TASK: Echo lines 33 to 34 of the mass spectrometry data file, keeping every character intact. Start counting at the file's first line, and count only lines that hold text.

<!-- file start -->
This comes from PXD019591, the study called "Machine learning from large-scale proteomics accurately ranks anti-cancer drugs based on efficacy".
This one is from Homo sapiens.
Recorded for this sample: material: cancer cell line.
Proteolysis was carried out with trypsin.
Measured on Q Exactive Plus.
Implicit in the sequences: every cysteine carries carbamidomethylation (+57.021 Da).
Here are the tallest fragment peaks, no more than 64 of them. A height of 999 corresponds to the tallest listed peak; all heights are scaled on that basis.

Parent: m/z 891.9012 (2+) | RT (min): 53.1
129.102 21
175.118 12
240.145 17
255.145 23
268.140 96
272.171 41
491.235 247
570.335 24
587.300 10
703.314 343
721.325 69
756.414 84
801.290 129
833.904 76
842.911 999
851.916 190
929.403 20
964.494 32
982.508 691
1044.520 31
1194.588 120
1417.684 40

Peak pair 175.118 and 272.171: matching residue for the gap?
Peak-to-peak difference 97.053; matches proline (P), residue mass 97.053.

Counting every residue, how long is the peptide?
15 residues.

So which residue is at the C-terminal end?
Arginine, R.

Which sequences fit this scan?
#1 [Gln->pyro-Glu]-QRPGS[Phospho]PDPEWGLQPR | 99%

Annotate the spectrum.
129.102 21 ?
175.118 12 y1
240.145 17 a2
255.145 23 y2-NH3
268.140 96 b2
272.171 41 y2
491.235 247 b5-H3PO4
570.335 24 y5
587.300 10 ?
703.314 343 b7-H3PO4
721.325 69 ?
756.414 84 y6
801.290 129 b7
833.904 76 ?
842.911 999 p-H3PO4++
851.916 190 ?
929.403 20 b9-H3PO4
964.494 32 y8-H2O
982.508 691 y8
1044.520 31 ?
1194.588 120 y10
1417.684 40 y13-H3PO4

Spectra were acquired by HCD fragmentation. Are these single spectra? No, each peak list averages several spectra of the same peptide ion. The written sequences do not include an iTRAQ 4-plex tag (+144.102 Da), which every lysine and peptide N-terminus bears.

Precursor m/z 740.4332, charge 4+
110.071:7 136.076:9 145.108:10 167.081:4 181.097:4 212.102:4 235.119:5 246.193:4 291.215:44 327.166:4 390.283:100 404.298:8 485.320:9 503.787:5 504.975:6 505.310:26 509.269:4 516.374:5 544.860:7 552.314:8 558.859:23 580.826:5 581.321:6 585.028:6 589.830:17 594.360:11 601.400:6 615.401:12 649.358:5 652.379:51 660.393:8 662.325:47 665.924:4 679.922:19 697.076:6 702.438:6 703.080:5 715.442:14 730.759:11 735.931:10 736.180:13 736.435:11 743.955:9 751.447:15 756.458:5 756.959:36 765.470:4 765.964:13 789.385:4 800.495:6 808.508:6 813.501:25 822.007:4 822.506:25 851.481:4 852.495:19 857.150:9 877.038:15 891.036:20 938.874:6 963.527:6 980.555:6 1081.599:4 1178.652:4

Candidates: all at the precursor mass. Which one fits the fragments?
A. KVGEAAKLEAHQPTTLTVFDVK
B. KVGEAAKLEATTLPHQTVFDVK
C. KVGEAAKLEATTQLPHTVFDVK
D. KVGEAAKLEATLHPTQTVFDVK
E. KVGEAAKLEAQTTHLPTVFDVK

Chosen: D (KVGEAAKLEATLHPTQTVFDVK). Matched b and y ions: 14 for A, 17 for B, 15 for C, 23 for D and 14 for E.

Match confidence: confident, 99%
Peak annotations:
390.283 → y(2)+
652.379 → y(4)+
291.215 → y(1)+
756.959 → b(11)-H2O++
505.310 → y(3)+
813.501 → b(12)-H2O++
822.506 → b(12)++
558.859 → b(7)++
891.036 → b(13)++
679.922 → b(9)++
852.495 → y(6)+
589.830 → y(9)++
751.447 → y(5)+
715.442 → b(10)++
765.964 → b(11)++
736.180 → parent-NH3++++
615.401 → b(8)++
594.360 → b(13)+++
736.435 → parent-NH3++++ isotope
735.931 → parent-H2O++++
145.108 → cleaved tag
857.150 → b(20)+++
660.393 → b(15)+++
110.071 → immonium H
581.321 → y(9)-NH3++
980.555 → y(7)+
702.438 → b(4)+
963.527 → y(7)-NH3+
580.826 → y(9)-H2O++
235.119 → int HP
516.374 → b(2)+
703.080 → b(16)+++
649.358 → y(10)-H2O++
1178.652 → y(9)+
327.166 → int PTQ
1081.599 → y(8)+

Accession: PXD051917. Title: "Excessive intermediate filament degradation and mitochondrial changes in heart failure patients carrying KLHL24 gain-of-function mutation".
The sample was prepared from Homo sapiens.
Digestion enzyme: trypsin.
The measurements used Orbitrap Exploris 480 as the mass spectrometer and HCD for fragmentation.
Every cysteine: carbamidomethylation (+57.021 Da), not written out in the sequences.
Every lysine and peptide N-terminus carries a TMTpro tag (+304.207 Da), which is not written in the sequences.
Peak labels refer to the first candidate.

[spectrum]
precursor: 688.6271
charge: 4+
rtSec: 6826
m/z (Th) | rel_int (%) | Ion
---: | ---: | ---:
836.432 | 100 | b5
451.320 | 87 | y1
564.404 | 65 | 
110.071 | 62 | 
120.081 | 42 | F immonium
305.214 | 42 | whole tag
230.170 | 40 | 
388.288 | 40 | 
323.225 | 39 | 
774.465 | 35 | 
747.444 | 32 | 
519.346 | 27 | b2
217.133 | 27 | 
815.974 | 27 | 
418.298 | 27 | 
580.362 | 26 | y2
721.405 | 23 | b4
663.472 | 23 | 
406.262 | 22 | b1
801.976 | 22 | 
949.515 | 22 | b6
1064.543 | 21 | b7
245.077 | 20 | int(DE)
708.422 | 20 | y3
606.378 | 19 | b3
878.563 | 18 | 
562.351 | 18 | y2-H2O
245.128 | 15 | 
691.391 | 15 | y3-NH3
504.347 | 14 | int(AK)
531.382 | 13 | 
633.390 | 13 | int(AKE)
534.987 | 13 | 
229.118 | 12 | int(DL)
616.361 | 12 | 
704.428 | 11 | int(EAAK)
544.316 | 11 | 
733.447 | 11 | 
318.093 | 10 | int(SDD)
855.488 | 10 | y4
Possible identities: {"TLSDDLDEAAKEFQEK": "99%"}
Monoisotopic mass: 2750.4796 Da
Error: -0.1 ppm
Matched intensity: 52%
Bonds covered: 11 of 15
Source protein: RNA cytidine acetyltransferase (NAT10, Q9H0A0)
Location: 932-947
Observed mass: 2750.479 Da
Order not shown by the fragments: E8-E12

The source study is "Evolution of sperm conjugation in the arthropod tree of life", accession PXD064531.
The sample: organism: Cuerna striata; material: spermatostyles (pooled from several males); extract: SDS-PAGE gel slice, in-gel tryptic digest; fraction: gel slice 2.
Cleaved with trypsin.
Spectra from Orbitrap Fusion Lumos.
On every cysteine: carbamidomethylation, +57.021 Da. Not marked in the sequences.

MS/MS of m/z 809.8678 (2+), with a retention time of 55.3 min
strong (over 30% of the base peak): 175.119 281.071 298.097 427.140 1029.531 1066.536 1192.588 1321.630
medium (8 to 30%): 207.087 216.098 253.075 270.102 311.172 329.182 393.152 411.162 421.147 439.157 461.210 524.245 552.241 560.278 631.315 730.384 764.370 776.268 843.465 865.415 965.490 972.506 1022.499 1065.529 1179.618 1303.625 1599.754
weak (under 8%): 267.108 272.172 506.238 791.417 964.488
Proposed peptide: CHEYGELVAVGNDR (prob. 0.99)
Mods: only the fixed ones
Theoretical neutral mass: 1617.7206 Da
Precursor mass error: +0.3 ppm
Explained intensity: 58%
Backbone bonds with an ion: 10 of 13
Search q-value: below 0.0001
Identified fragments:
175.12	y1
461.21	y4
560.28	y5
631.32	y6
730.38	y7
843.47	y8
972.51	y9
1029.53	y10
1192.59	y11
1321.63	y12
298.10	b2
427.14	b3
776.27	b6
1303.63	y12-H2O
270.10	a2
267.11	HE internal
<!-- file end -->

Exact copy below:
Counting every residue, how long is the peptide?
15 residues.